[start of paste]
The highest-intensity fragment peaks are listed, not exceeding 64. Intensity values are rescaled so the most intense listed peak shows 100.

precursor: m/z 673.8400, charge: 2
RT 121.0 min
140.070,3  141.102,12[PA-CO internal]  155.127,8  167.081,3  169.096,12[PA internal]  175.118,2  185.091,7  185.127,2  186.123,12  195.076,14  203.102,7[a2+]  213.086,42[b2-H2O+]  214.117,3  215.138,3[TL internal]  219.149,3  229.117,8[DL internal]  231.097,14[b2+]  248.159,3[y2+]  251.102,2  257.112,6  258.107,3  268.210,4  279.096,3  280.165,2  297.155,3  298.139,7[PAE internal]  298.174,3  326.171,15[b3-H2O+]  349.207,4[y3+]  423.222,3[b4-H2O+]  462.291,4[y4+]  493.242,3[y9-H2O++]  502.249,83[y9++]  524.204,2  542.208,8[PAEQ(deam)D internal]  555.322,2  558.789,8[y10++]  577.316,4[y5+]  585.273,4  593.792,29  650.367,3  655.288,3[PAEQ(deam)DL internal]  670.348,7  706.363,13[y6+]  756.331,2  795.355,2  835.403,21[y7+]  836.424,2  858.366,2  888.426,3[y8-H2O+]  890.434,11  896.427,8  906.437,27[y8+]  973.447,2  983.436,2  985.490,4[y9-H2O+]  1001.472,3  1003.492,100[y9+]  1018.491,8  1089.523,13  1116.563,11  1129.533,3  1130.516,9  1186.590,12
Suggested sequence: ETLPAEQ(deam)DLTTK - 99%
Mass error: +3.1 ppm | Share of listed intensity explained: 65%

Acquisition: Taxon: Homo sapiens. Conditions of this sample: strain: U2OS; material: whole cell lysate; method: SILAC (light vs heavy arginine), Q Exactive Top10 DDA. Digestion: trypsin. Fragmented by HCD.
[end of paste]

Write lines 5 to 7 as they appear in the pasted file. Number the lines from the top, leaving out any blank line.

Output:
Suggested sequence: ETLPAEQ(deam)DLTTK - 99%
Mass error: +3.1 ppm | Share of listed intensity explained: 65%

Acquisition: Taxon: Homo sapiens. Conditions of this sample: strain: U2OS; material: whole cell lysate; method: SILAC (light vs heavy arginine), Q Exactive Top10 DDA. Digestion: trypsin. Fragmented by HCD.